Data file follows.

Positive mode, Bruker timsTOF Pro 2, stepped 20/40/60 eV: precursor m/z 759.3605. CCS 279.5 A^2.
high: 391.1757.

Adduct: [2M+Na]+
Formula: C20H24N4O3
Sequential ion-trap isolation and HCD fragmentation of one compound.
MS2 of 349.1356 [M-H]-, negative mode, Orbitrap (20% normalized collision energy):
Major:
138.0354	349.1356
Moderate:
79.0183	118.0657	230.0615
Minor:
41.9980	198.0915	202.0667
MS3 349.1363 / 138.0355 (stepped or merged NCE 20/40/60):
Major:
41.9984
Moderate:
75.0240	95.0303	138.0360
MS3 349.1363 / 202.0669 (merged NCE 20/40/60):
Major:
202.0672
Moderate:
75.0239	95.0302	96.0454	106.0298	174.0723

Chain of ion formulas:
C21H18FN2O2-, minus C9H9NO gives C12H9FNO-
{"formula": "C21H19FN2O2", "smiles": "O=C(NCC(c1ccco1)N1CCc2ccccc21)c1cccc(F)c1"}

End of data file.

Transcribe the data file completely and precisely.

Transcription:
Positive mode, Bruker timsTOF Pro 2, stepped 20/40/60 eV: precursor m/z 759.3605. CCS 279.5 A^2.
high: 391.1757.

Adduct: [2M+Na]+
Formula: C20H24N4O3
Sequential ion-trap isolation and HCD fragmentation of one compound.
MS2 of 349.1356 [M-H]-, negative mode, Orbitrap (20% normalized collision energy):
Major:
138.0354	349.1356
Moderate:
79.0183	118.0657	230.0615
Minor:
41.9980	198.0915	202.0667
MS3 349.1363 / 138.0355 (stepped or merged NCE 20/40/60):
Major:
41.9984
Moderate:
75.0240	95.0303	138.0360
MS3 349.1363 / 202.0669 (merged NCE 20/40/60):
Major:
202.0672
Moderate:
75.0239	95.0302	96.0454	106.0298	174.0723

Chain of ion formulas:
C21H18FN2O2-, minus C9H9NO gives C12H9FNO-
{"formula": "C21H19FN2O2", "smiles": "O=C(NCC(c1ccco1)N1CCc2ccccc21)c1cccc(F)c1"}